Main Deck Casting
Veneto1232deck.JPG (9030 bytes) Veneto1235midX.JPG (10788 bytes) Veneto1234AB.JPG (11281 bytes) Veneto1233fc.JPG (11750 bytes)
Veneto1237fc.JPG (10694 bytes) Veneto1238fc.JPG (8291 bytes) Veneto1240fc.JPG (11645 bytes) Veneto1241fc.JPG (8270 bytes)
Veneto1242fc.JPG (7679 bytes) Veneto1243mid.JPG (7802 bytes) Veneto1244X.JPG (10817 bytes) Veneto1245X.JPG (12208 bytes)
Veneto1248chocks.JPG (7398 bytes) Veneto1249AB.JPG (9859 bytes) Veneto1250fc.JPG (8836 bytes) Veneto1251B.JPG (9578 bytes)

In spite of the excess tonnage, the Italian design did sacrifice one key attribute, range. Operations were really not anticipated outside the Mediterranean and therefore the class was never expected to wander too far from an Italian port. A comparison of the ranges of the last battleships to be built upon resumption of modern battleship construction reveals the following: Vittorio Veneto – October 1934, 128,000shp 30 knots, 4,580nm at 16 knots: Richelieu – October 1935, 150,000shp 30 knots, 5,500nm at 18 knots: Bismarck – July 1936, 163,000shp 30 knots, 8,410nm at 15 knots: King George V – January 1937, 110,000shp 28.5 knots, 15,600nm at 10 knots: Yamato – 150,000shp 27.5 knots, 7,200nm at 16 knots: North Carolina – October 1937, 121,000shp 28 knots, 15,000nm at 15 knots. With less than a third of the range of the USS North Carolina the class was clearly limited in the event of Atlantic operations. The ships had four shafts with both Littorio and Vittorio Veneto exceeding the design 30 knots on trials. This is hardly surprising as the ships were not fully loaded. Littorio hit 31.29 knots on 137,649shp on 41,122 tons while Vittorio Veneto was slightly faster at 31.43 knots on 132,771shp on 41,471 knots.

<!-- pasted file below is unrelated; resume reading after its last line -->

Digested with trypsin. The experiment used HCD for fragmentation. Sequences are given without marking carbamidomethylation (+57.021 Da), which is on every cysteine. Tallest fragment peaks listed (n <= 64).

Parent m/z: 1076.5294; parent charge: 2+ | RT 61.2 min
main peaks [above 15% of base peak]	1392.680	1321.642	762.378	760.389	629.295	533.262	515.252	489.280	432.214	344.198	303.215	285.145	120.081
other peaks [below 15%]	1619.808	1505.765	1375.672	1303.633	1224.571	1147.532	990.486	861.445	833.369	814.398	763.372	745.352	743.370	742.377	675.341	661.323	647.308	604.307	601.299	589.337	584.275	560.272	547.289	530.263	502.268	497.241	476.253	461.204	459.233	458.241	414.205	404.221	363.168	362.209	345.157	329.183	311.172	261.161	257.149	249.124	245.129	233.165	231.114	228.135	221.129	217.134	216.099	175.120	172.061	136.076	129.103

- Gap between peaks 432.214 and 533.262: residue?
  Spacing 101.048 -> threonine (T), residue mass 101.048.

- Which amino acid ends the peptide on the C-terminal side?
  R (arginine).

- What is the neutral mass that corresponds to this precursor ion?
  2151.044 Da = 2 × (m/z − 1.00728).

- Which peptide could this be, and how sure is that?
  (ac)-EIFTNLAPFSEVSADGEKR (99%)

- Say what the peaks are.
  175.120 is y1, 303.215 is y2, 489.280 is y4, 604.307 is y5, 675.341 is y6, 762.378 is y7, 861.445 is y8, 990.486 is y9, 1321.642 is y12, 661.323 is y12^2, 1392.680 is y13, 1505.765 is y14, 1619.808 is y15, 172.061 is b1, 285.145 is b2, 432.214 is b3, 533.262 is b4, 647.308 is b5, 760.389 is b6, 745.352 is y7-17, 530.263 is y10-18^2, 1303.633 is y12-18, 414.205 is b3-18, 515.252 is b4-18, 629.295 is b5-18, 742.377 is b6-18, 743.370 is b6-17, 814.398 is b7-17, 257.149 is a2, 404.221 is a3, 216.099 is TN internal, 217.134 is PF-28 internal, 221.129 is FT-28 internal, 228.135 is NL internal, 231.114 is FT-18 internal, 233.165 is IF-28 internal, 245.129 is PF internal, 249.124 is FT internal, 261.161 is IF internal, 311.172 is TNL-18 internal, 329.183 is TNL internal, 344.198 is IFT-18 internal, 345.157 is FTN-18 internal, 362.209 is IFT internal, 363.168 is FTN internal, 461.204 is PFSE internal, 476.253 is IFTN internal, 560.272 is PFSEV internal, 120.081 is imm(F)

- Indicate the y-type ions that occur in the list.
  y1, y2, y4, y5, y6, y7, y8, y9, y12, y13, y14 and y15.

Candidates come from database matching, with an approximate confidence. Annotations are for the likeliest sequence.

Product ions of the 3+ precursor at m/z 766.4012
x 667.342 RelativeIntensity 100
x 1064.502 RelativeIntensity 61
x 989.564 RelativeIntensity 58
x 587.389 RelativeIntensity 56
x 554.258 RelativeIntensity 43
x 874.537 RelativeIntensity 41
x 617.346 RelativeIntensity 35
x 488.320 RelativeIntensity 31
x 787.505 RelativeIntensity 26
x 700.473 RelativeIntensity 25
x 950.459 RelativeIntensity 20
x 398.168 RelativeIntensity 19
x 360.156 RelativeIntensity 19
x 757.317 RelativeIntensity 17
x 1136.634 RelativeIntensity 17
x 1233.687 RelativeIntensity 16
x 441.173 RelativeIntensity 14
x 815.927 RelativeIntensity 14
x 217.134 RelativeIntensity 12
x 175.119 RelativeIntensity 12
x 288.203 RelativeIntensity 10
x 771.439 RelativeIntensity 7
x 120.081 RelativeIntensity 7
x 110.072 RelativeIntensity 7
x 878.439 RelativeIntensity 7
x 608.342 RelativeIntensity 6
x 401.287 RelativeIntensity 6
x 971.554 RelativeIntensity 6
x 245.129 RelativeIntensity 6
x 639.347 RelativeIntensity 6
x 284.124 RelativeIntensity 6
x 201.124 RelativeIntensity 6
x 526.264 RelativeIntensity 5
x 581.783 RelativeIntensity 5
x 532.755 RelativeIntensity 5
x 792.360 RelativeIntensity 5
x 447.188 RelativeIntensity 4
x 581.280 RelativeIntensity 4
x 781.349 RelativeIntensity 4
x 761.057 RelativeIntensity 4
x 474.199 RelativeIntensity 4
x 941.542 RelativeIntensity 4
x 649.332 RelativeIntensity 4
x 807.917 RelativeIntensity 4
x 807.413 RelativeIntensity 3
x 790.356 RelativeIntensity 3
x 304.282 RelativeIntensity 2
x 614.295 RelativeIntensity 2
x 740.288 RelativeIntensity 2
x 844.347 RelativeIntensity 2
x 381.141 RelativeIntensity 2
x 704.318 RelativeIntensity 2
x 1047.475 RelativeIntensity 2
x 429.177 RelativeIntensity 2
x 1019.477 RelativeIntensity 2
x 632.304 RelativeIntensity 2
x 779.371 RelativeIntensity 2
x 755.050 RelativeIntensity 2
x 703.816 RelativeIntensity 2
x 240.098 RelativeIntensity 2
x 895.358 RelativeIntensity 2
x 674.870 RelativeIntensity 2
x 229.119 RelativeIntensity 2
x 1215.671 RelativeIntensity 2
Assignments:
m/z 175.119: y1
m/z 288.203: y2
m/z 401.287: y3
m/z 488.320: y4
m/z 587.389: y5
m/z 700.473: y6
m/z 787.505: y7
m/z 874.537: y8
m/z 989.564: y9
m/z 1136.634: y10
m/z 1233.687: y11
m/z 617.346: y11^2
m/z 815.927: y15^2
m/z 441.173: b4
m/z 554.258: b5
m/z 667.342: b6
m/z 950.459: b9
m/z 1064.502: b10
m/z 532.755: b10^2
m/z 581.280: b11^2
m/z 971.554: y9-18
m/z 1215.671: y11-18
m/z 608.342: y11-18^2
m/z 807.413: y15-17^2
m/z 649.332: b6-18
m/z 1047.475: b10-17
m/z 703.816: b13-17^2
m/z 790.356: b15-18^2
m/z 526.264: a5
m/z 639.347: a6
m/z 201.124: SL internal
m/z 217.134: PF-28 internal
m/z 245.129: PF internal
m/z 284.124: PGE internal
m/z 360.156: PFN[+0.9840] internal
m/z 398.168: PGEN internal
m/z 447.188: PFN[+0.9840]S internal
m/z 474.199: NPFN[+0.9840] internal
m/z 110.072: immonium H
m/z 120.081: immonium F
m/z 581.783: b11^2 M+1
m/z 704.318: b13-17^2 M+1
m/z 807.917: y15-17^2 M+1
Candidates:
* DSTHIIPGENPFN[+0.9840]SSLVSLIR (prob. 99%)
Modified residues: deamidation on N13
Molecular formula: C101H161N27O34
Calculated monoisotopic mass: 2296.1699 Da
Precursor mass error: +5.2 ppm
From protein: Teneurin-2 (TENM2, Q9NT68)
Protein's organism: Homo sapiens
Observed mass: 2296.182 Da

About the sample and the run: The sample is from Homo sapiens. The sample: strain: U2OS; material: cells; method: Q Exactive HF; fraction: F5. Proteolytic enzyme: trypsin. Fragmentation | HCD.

Main Deck & Quarterdeck Casting
Veneto1252AB.JPG (8503 bytes) Veneto1246X.JPG (10332 bytes) Veneto1253Bsec.JPG (8547 bytes) Veneto1254A.JPG (11141 bytes)
Veneto1255AB.JPG (9517 bytes) Veneto1256AB.JPG (10320 bytes) Veneto1257X.JPG (10039 bytes) Veneto1258Xsec.JPG (9946 bytes)
Veneto1259edge.JPG (10370 bytes) Veneto1247X.JPG (10905 bytes) Veneto1260qd.JPG (15621 bytes) Veneto1261qd.JPG (16968 bytes)